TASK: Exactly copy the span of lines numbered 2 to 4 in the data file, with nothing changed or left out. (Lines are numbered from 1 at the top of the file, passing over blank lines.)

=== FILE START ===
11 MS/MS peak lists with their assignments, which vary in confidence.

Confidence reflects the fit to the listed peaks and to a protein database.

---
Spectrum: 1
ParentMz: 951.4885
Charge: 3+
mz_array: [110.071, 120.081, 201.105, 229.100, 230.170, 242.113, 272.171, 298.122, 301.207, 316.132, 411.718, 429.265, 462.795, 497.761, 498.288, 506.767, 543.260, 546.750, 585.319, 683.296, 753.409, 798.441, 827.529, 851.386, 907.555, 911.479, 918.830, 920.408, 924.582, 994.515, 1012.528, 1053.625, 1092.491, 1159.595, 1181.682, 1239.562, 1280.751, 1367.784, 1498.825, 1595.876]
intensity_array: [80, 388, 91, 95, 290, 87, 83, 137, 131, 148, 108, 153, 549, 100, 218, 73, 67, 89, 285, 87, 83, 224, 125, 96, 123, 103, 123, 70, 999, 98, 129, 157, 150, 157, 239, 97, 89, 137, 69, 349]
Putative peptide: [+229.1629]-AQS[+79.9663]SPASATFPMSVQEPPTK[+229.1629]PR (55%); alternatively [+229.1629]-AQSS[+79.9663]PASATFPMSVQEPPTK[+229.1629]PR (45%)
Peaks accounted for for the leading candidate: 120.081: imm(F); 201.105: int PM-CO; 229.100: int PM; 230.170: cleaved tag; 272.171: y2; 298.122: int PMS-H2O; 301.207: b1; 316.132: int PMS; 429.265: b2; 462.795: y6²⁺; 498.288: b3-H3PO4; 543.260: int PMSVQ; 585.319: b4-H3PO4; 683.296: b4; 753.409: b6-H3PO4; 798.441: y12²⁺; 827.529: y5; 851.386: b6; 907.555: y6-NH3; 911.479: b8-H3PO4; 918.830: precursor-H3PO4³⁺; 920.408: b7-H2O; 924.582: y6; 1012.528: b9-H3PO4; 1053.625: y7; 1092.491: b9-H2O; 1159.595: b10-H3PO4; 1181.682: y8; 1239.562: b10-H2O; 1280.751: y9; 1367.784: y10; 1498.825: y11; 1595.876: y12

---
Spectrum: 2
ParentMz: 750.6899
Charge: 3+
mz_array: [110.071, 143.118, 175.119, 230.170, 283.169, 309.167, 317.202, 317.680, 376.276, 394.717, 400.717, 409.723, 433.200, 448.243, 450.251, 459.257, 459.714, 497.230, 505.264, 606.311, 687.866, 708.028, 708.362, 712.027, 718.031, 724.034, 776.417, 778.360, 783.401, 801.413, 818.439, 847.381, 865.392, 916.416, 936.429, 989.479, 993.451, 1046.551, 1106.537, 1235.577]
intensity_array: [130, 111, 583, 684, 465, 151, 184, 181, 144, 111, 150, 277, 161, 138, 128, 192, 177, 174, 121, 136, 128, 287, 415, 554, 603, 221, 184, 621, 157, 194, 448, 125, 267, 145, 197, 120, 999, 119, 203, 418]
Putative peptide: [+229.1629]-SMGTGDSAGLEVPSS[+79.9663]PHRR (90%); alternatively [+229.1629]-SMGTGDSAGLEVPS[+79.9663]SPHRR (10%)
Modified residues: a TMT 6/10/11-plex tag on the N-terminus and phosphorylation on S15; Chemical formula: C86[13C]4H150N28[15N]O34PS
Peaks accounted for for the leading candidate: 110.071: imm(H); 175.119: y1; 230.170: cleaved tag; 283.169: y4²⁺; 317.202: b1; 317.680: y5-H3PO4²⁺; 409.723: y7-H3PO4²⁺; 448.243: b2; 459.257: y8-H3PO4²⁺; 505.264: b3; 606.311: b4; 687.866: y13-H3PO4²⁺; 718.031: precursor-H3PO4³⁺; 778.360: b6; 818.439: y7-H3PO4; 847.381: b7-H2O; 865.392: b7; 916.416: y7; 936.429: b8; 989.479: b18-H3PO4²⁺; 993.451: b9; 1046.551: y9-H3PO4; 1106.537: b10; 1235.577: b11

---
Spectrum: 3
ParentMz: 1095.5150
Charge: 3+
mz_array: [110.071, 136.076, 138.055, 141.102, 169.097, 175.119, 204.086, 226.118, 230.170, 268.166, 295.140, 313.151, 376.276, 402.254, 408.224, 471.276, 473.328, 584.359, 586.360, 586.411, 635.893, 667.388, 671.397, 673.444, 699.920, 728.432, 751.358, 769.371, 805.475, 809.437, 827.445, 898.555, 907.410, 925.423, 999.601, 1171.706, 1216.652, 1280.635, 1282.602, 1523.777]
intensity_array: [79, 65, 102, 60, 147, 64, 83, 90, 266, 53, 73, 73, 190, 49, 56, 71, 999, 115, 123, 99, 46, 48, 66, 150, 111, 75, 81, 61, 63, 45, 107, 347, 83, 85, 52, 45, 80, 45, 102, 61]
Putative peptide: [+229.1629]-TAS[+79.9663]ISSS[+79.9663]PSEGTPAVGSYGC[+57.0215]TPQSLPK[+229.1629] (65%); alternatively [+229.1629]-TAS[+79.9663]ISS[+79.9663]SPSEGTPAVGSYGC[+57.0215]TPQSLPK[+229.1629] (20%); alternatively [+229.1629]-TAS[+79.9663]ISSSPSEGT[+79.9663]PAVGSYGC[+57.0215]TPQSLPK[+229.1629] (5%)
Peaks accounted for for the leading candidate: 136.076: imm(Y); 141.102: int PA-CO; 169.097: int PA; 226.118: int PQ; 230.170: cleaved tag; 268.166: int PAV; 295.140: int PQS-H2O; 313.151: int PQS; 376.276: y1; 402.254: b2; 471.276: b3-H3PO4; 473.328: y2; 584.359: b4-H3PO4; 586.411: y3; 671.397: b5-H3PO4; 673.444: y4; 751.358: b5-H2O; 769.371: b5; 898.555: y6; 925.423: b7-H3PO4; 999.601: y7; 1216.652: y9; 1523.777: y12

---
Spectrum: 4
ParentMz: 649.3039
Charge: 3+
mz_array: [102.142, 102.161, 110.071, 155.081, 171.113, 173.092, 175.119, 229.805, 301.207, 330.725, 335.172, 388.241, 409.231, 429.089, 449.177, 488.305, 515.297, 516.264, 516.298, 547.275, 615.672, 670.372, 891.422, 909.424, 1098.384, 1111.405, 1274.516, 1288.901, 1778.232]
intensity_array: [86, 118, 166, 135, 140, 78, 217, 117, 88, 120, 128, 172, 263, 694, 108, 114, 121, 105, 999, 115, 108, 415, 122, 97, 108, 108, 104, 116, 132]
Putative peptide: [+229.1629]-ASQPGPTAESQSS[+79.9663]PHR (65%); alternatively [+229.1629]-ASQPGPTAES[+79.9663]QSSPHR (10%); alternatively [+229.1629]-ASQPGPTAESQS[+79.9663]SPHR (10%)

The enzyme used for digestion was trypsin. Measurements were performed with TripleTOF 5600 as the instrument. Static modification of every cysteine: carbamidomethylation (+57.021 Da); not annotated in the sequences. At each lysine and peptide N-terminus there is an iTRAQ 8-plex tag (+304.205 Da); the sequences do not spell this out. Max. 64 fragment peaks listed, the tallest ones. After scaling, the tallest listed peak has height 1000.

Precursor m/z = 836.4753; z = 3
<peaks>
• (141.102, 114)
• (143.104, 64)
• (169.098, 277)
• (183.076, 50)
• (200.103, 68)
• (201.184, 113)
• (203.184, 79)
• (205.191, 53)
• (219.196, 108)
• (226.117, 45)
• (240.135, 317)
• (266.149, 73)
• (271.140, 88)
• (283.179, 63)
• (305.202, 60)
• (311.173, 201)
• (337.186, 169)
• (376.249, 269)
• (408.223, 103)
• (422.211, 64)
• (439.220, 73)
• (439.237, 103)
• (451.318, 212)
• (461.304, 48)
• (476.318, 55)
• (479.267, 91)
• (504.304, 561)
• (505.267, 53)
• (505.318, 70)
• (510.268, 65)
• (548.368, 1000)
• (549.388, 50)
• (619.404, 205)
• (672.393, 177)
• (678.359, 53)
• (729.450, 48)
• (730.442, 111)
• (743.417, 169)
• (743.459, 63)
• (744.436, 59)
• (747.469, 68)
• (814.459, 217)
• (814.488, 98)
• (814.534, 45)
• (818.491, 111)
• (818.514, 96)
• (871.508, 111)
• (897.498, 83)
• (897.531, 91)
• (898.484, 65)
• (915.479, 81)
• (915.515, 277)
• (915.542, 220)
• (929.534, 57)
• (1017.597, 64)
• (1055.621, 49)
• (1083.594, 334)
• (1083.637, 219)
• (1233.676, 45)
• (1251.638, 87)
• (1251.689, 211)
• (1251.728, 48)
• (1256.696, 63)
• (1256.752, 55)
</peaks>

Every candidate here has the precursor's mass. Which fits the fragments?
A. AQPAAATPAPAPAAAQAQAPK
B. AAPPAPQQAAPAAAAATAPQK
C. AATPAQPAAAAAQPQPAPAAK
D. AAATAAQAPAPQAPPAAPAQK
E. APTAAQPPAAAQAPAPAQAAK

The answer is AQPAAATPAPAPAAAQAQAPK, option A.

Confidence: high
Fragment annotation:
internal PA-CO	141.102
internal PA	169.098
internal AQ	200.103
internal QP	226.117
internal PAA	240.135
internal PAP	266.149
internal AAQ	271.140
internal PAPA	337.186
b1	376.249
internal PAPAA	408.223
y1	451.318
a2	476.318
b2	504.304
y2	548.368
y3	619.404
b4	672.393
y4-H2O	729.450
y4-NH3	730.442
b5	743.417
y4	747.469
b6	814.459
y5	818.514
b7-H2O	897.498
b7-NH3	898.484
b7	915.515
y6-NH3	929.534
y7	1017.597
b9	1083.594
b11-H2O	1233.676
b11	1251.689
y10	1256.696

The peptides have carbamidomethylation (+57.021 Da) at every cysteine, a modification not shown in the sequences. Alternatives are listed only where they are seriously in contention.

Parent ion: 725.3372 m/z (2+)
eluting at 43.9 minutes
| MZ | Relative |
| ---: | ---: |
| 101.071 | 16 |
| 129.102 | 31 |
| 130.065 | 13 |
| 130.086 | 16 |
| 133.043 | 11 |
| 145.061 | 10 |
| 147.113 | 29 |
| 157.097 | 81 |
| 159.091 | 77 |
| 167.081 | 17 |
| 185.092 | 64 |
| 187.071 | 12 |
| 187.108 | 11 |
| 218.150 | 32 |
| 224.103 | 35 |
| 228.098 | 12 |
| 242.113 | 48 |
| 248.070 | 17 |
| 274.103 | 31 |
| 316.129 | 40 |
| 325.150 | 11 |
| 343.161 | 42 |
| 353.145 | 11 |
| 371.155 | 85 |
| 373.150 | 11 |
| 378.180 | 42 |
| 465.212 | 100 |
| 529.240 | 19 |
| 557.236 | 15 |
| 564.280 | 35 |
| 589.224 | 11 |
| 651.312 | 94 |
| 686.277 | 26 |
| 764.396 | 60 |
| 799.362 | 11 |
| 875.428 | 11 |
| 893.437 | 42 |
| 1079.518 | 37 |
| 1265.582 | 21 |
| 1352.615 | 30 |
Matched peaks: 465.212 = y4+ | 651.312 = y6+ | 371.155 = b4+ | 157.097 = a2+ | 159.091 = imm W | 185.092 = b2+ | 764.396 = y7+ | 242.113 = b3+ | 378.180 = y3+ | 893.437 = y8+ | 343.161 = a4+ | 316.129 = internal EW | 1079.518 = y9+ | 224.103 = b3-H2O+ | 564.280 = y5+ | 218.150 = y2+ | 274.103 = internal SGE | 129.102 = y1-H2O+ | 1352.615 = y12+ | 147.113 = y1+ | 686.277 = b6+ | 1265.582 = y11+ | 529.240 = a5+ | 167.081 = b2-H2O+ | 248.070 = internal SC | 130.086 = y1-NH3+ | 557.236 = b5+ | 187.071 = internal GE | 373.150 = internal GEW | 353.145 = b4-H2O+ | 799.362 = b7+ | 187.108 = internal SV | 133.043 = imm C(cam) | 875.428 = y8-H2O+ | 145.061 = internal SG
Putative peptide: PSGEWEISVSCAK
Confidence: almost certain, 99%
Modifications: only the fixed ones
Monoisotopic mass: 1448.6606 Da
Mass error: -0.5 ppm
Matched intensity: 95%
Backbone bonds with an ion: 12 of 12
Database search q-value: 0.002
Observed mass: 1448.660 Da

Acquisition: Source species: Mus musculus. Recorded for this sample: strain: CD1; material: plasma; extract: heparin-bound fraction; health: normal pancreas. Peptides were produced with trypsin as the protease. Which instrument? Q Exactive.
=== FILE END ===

Confidence reflects the fit to the listed peaks and to a protein database.

---
Spectrum: 1